Although thought to involve a complex cascade of cell–cell interactions, the mechanisms underlying breast cancer metastasis to bone remain poorly understood.41, 42 The “seed and soil” hypothesis, as postulated by Paget,5 is still at the centre of current theories for the development of breast cancer metastases with both the disseminating tumor cells and site for metastases believed to contribute to disease spread. Formation of micrometastasis in bone is thought to be dependent upon the rich blood flow in the red marrow, tumor cells producing adhesive molecules and the production of angiogenic and bone-resorbing factors.1

Healthy bone consists of a dynamic microenvironment undergoing constant remodelling. Increased bone turnover is believed to attract cancer cells and promote their colonization in bone43 with suppression of bone turnover by bisphosphonates shown to inhibit development of metastases.9 Cancer patients with Pagets disease of bone exhibit increased frequency of bone metastases compared to uninvolved sites, and tooth extraction in breast cancer patients increases incidence of metastases in sockets in which extensive bone remodelling is taking place.43

The role of differentiation in creating or influencing the premetastatic niche has yet to be fully investigated. Although a previous report showed variations in breast cancer cell migration in response to bone marrow stromal cells based on phase of differentiation, the factors involved were not investigated.44 The results suggested secretion of potent factors able to direct tumor cell migration toward bone undergoing remodeling. With chemokines already strongly implicated in current concepts of metastatic development, differentiation may be a potential influencing factor in the ability of bone derived cells to attract circulating tumor cells. Various cytokines and growth factors are secreted from bone derived cells and are believed to play an integral role in the metastatic cascade. VEGF is known to have a role in tumor angiogenesis, whereas IL-6 has been described as having a more important role in tumor cell proliferation.45, 46 Osteoprotegerin produced by bone marrow stromal cells has also been found to be sufficient to protect cancer cells from undergoing TRAIL induced apoptosis,47 and CCL5 (RANTES) has recently been implicated as playing a pivotal role in the interaction between breast cancer cells and MSCs.26

In this study, we report that both the range and quantity of angiogenic factors secreted by MSCs varied throughout differentiation into mature osteoblasts. Interleukins detected were shown to peak at the midpoint of differentiation, whereas TIMP-1, TIMP-2 and CCL2 secretion were shown to steadily increase to peak at the culmination of the process. While there was no difference in secretion of VEGF in control and differentiating MSCs, CCL2 levels were significantly higher in differentiating cells. Further investigation confirmed breast cancer cell migration in response to factors secreted by both MSCs and lineage committed osteoblast progenitors (NHOsts). Migration was shown to be mediated at least in part by CCL2, with an antibody to the chemokine reducing MDA-MB-231 breast cancer cell migration by up to 50%. These results suggest a potentially important role for CCL2 in recruitment of circulating breast cancer cells to the bone microenvironment.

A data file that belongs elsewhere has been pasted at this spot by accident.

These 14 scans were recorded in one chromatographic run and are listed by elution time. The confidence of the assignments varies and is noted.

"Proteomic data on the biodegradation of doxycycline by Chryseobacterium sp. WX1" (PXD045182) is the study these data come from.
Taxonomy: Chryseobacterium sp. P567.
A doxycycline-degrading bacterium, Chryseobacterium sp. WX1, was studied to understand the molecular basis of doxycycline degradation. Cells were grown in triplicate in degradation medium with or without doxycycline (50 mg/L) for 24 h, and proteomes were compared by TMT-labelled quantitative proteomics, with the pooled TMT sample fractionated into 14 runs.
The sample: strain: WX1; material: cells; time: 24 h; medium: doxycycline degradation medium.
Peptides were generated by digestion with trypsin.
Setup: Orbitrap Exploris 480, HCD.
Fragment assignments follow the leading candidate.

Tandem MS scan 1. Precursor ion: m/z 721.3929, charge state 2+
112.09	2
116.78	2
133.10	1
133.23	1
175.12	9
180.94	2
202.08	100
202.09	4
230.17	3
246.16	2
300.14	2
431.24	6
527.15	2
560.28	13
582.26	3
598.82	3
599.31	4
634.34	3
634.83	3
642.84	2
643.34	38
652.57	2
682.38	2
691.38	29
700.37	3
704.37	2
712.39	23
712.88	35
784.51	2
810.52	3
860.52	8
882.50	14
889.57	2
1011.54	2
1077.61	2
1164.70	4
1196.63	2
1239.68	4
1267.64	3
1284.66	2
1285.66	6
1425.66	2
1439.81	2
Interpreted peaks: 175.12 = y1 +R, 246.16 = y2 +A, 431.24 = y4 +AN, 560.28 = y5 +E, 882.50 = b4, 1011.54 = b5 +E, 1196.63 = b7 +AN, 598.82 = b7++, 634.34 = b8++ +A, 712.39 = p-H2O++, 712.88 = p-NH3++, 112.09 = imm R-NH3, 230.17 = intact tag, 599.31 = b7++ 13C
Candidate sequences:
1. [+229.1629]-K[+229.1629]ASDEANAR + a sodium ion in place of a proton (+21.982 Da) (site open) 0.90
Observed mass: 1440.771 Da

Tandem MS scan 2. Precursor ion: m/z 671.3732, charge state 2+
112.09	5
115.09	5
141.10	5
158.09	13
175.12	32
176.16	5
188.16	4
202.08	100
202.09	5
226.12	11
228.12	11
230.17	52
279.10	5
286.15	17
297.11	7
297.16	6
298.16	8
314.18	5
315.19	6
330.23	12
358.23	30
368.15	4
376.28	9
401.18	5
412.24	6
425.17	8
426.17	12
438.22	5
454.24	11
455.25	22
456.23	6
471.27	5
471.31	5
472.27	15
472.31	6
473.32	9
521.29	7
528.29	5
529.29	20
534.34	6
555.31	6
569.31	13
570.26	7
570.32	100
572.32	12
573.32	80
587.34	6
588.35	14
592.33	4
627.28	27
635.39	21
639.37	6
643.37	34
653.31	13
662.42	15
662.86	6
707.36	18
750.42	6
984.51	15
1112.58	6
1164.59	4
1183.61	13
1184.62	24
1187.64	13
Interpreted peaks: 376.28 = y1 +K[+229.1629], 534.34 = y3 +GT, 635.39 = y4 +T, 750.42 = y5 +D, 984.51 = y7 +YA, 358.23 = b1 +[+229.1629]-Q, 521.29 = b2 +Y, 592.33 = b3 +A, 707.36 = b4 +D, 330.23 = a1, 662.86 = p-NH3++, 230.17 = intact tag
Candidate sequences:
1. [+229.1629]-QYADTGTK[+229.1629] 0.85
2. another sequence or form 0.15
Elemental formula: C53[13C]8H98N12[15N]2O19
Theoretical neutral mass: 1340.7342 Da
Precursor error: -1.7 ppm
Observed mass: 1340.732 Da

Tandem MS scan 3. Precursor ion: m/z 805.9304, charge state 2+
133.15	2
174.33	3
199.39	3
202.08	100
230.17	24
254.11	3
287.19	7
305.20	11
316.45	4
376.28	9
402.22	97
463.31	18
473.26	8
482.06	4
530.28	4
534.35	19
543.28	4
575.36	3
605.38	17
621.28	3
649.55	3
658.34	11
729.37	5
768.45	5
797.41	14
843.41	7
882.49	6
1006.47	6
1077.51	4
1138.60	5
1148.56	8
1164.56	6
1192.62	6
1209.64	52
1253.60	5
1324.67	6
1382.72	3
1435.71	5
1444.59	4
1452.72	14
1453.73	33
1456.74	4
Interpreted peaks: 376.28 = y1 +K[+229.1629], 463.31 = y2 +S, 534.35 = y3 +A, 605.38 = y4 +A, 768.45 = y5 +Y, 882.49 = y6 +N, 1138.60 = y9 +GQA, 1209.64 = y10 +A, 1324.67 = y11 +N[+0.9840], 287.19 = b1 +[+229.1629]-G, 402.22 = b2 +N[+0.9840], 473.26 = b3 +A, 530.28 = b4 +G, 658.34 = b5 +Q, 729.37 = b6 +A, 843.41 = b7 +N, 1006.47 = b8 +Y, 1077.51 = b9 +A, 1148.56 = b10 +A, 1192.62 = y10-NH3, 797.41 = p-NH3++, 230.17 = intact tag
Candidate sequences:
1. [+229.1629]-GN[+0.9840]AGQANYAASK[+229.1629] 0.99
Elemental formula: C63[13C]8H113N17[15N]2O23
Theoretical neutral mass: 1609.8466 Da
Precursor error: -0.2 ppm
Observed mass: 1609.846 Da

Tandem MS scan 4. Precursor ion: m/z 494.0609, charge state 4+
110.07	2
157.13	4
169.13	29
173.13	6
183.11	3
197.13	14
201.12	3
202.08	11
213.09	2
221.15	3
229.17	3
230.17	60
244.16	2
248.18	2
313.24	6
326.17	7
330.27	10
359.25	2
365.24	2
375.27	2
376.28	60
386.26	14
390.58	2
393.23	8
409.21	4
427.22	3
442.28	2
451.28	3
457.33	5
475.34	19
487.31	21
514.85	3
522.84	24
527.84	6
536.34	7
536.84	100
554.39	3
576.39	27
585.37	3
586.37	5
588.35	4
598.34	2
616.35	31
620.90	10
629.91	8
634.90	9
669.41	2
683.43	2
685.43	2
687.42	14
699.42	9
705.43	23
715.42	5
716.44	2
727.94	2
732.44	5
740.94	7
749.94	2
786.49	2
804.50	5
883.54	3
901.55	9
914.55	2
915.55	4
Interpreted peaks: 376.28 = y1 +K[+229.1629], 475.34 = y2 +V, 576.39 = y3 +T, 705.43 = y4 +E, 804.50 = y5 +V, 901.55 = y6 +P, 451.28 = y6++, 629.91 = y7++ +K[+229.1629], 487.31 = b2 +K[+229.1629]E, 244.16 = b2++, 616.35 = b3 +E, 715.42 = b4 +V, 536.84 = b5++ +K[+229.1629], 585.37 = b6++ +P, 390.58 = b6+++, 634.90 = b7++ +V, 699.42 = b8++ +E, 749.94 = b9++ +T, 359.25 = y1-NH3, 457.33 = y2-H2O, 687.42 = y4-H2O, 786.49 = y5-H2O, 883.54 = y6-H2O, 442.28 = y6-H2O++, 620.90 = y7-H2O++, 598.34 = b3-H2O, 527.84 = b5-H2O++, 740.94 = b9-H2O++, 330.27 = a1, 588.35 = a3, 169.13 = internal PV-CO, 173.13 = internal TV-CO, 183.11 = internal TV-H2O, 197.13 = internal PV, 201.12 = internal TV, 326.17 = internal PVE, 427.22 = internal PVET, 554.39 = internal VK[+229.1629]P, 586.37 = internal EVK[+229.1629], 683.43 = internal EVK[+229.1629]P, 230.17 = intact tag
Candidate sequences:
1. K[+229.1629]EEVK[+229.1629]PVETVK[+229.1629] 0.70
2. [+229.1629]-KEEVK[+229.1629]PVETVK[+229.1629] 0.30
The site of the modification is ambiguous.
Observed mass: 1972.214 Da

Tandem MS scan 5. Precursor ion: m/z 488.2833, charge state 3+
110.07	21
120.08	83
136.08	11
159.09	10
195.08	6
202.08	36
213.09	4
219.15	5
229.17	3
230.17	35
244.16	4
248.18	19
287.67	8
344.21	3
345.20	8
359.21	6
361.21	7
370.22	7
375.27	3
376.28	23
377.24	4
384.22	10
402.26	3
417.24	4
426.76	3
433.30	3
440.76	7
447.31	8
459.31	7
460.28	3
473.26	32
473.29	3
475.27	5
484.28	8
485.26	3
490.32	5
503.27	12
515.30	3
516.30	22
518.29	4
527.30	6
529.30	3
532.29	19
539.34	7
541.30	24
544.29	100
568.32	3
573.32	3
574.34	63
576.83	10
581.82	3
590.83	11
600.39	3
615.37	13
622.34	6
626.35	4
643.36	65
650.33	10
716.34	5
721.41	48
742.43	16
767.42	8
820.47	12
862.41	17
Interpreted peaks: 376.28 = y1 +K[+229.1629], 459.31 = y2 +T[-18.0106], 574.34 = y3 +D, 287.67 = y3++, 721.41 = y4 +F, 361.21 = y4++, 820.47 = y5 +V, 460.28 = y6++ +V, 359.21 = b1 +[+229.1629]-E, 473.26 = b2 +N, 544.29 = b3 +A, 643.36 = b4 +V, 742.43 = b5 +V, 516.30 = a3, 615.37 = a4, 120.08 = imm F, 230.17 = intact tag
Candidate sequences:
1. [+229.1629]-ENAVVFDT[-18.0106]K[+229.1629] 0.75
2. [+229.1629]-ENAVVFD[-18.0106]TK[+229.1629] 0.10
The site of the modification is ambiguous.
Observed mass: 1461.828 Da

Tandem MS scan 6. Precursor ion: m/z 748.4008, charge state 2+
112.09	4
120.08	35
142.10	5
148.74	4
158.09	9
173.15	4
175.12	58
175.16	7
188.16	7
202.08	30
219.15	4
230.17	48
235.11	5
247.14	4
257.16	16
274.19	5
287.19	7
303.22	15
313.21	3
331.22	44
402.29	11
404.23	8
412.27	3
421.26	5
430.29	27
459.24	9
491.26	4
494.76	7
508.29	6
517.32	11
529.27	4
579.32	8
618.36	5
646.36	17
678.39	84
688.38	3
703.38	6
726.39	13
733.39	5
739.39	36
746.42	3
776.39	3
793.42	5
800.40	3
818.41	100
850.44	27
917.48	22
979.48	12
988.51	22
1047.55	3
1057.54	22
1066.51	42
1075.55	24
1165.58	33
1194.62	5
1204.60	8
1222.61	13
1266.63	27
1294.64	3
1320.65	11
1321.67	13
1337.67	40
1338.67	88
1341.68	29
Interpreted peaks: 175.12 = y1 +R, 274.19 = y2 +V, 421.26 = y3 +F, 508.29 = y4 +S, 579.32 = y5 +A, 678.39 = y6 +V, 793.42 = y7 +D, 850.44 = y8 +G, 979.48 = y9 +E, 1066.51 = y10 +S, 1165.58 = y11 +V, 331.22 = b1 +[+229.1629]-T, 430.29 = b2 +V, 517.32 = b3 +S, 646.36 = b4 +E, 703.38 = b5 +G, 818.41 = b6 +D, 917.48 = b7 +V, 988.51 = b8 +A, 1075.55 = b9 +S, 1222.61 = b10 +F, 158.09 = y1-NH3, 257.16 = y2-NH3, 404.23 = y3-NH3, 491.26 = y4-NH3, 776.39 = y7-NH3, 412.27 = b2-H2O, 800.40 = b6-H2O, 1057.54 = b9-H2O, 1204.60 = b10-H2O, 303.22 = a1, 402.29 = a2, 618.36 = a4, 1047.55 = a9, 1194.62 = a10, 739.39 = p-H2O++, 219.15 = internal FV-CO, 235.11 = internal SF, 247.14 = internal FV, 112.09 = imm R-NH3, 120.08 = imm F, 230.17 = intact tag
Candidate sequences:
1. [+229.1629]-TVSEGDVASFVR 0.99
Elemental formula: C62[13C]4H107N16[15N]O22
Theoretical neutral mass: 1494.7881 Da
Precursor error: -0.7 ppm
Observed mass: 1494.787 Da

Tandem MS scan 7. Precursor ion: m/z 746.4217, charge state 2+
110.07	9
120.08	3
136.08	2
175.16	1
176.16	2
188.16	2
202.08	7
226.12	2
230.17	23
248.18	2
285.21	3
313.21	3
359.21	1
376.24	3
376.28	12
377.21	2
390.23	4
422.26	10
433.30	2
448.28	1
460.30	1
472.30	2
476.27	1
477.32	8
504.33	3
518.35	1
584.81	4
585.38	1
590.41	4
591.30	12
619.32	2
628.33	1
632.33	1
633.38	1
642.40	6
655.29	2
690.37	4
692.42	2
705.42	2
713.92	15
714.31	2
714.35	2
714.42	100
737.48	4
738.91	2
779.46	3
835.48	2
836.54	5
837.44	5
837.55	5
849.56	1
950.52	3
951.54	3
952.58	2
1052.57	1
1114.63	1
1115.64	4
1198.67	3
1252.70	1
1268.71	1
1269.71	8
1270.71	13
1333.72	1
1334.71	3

The effect of MSCs on breast cancer cell expression of CCL2 in direct coculture was also determined. Following 72-hr coculture, an additive effect was observed with a significant increase in CCL2 secretion by the mixed cell populations, compared to those grown individually. This was reflected by a trend toward increased CCL2 gene expression in breast cancer cells retrieved following coculture with MSCs.

Bisphosphonates target bone turnover, and while they are effective at reducing initiation of bone metastases, have been reported to have little effect on established metastases. This suggests that following interactions with bone-derived cells, breast cancer cells may become independent.43 The results presented here show that following coculture with MSCs, breast cancer cells had increased expression of CCL2. Considering the potential role of this chemokine in tumorigenesis,3, 32–34 upregulation may play an important role in both the development and progression of breast cancer metastases.

It is clear that crosstalk between metastatic cancer cells and bone-derived cells is critical to the development and progression of bone metastases.43 Recent studies have demonstrated that interaction with MSCs results in changes in breast cancer cell proliferation, morphology, aggregation and adherence, conferring upon the cells more invasive and metastatic properties.24–26, 28 The results presented here further highlight the distinct effect MSCs have on breast cancer cells and the potential importance of this bone-derived population in supporting development of metastases, mediated at least in part through secretion of CCL2. Further understanding of the mechanisms involved in these cellular interactions will support development of effective and specific therapeutics to interfere with this microenvironmental support.

Acknowledgements

  1. Top of page
  2. Abstract
  3. Material and methods
  4. Results
  5. Discussion
  6. Acknowledgements
  7. References

R.M. Dwyer is supported by a research project grant from the Health Research Board. J.M. Murphy, F.P. Barry and T. O'Brien are supported by a CSET award from Science Foundation Ireland (SFI).

References

  1. Top of page
  2. Abstract
  3. Material and methods
  4. Results
  5. Discussion
  6. Acknowledgements
  7. References